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HIS 2342 Syllabus Winter 2013.pdf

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University of Ottawa
Naomi Davidson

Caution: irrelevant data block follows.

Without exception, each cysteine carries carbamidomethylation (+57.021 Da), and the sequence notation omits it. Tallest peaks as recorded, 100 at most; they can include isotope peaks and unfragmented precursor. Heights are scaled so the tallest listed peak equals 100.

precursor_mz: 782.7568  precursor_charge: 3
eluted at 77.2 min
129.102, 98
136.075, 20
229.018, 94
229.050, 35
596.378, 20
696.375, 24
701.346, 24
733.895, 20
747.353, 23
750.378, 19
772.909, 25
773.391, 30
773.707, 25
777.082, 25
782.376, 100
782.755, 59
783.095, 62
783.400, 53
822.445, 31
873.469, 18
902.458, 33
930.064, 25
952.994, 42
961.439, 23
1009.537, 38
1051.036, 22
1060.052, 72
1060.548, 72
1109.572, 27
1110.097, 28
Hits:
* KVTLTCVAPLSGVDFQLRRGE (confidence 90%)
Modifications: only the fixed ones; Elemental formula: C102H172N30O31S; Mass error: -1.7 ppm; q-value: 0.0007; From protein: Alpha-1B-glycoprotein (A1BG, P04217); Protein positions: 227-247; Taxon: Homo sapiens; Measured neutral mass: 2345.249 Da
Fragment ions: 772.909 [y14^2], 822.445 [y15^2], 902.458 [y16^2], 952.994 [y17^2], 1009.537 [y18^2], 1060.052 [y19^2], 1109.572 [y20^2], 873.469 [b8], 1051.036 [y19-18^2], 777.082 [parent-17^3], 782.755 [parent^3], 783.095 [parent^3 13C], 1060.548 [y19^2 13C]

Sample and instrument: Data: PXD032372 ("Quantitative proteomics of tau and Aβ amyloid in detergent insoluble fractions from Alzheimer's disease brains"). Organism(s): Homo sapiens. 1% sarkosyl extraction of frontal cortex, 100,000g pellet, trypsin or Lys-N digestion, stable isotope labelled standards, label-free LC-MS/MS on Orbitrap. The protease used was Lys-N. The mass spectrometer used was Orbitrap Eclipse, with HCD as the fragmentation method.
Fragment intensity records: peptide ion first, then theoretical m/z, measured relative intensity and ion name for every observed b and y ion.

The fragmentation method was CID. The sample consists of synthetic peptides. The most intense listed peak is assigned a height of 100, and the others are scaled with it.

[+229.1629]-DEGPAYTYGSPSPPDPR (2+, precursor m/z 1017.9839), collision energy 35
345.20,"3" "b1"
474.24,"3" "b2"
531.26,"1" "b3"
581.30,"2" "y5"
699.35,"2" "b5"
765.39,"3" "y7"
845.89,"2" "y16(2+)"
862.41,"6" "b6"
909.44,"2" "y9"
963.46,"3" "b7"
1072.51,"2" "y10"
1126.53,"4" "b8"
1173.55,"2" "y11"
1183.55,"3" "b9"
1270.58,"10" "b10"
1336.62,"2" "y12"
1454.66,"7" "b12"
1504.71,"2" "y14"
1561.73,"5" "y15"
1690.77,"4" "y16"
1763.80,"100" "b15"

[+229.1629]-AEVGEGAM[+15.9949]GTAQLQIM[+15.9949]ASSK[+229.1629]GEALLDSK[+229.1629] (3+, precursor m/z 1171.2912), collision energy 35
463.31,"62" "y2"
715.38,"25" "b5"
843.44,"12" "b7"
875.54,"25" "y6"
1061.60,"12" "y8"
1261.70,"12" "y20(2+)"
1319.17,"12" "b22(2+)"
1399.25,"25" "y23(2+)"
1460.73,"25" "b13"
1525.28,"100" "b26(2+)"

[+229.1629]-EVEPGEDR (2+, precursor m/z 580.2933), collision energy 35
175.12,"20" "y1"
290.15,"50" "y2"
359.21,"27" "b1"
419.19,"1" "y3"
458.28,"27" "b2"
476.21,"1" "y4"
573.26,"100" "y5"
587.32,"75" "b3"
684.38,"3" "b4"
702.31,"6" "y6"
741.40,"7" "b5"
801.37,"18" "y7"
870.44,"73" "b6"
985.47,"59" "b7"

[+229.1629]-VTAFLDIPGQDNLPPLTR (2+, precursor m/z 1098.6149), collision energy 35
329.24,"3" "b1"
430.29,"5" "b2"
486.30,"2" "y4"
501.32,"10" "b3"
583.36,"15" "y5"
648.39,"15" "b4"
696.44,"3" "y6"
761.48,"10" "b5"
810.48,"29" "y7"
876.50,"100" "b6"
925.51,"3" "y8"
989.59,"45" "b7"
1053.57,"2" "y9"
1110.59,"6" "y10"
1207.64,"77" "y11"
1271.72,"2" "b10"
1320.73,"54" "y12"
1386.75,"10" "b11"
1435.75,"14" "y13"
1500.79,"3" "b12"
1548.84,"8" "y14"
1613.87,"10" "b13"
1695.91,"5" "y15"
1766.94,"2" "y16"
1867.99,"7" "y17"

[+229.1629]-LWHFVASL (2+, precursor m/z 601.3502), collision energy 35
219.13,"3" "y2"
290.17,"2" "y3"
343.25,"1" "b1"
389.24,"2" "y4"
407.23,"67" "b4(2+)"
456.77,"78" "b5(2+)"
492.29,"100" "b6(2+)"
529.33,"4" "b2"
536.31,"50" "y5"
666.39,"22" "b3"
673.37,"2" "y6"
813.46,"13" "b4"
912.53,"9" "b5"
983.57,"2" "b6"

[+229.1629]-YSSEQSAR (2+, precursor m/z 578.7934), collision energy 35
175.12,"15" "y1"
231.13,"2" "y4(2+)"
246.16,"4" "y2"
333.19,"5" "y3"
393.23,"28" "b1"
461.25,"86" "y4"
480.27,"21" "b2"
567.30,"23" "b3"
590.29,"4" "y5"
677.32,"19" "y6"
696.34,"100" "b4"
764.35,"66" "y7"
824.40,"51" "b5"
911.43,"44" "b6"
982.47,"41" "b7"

HIS 2342: EUROPE IN THE 20 TH CENTURY WINTER 2013 Monday 13h00-14h30, Wednesday 11h30-13h00 Arts 257 Professor Naomi Davidson Desmarais 9160 613-562-5800, x1276 [email protected] Office Hours: Monday 15h-16h30, Wednesday 13h00-13h30, or by appt. T.A. : Eric Stewart, [email protected] Course description: This course provides an introduction to European History since World War I. We will explore the century’s many conflicts (the First and Second World Wars, the wars of decolonization, the Cold War, and the conflict in Yugoslavia); its socio-economic transformations (the Depression, the creation of welfare states, changing gender roles, post-colonial immigration); and its political movements (the interwar Left and Right, the rise of fascisms, the protest movements of the 1960s). We will conclude with the challenges to national and regional political, social, and religious identities posed by immigration, membership in the EU and globalization. Texts: There is no basic textbook assigned for this class. Should you want to read more about any given topic or make up for a missed lecture, copies of Robin Winks’ Europe 1890- 1945 and Europe 1945-the Present have been placed on reserve at Morisset Library for your use. Instead, you willthe asked to read selected chapters from Eric Hobsbawm’s non-textbook narrative of 20 century history, The Age of Extremes: A History of the World, 1914-1991. Hobsbawm’s text is thematic rather than strictly chronological. In addition, there is a course packet available at Rytec. Certain assigned articles have not been included in the course pack because they are available online through the library catalogue. These articles are indicated by an asterisk. The Age of Extremes is available for purchase at Agora, and has also been put on reserve at Morisset. Requirements: Source Analysis (rolling deadline) 15% WWI Paper (January 28) 20% Mid-term exam (February 27) 30% Take-home final exam (April 11) 35% *Please note: your final grade will be primarily based on your written work as listed above. However, I will also take into account factors which may raise or lower your final note, like improvement over the course of the semester or repeated disruptions in class.* 2 1. You are responsible for ONE 3-page source analysis of a primary source class reading. It is up to you to choose which week to turn in your analysis, but I will only accept source analyses turned in at the beginning of class on the day the source is discussed. Primary sources are indicated by the # symbol. In other words, you may not turn in an analysis of The Young People of Today (January 11) any time other than at the beginning of class on January 11. In your paper, you must do a close reading and analysis of the text you have chosen in order to bring to light its significance as a document for understanding the topic under discussion that week. Be sure to pay attention to the source as a text, not merely to its historical context. You will want to attend to the identity/ies of the author(s), their intended audience, their aims, their rhetorical strategies, and their references to internal and external debates (and to other thinkers). Why does the author use the words she does? Why does he structure his arguments the way he does? What is left unsaid in her words? These are some of the questions you might think about as you analyze your chosen source. You are not required to consult any secondary sources for your close reading. This particular assignment may not be turned in late for any reason; it is designed to demonstrate your original analysis of the document before we discuss it together. 2. The WWI paper must be between 4-5 pages. Your assignment is to choose a piece of cultural production (a painting, sculpture, novel, poem, play, song or other piece of music, dance, philosophic or scientific treatise) by an artist, writer, poet, philosopher, theorist, or musician from any of the European countries engulfed by the trauma of the First World War. You may also use a source produced by a European colonial subject affected by the war with the exception of those from Canada. You will use that source to construct an argument about one of the ways the war shaped Europeans’ lives. Your source, textual or visual, can be one produced during the war itself, or in its immediate aftermath. You can rely on class readings to contextualize your analysis of the source, but must use at least THREE additional secondary sources (historical monographs or peer-reviewed journal articles, not websites or encyclopedia entries). Some artists you might consider: Käthe Kollwitz, Max Beckmann, Alfred Kubin, Guillaume Apollinaire, Pablo Picasso, Otto Dix, Egon Schiele, George Grosz, Wyndham Lewis, John Nash, Erich Maria Remarque, Wilfred Owen, Virginia Woolf…and many more. Please come see me to discuss potential sources and arguments. 3. The midterm exam will consist of a choice of short essay questions to be taken in class. The final will be one long essay question to be completed at home. Please note that the final is a take-home exam. You must turn it in to me in my office between 9am and 12pm on Wednesday, April 11. THIS IS A FINAL EXAM AND MUST BE TURNED IN ON TIME. NO LATE EXAMS WILL BE ACCEPTED. Your grades for written assignments will depend not only on the originality, clarity, and depth of your historical reasoning but also on your written expression. If you are still working on how to structure an essay (organization, transitions between paragraphs, integrating citations) or express yourself in writing (clarity, problems with grammar or 3 spelling, etc), I strongly advise you to seek advice before turning in papers. You may consult the T.A., the Academic Writing Help Centre (, or me. Some tips for effective writing: 1. Remember that you are being asked to analyze historical problems, not describe or narrate them. In other words, make sure your work asks and answers a historical question and does not simply describe a series of events. 2. Show rather than tell. Use examples to demonstrate your arguments rather than simply stating your case. 3. Integrate citations into your work by introducing the author and her argument(s), do not insert them into your own text without a transition. 4. Transitions are also important to mark the movement between the different sections of your paper: make sure your reader can follow you as you move from one topic to another. 5. Strive for clarity. Show your work to someone else and see if your reader understands your meaning. If all else fails, try reading your work aloud: you will quickly realize if it is not clear! 6. Avoid vagueness, generalities, and (usually) thethassive voice. Rather than beginning your essay with “[t]he history of Europe in the 20 century has been very dramatic,” start with a strong, relevant, opening. Similarly, avoid vague and passive constructions such as “many peoples’ lives were changed.” Rather, demonstrate what changed peoples’ lives and how. 7. Last but not least, pay close attention to verb tens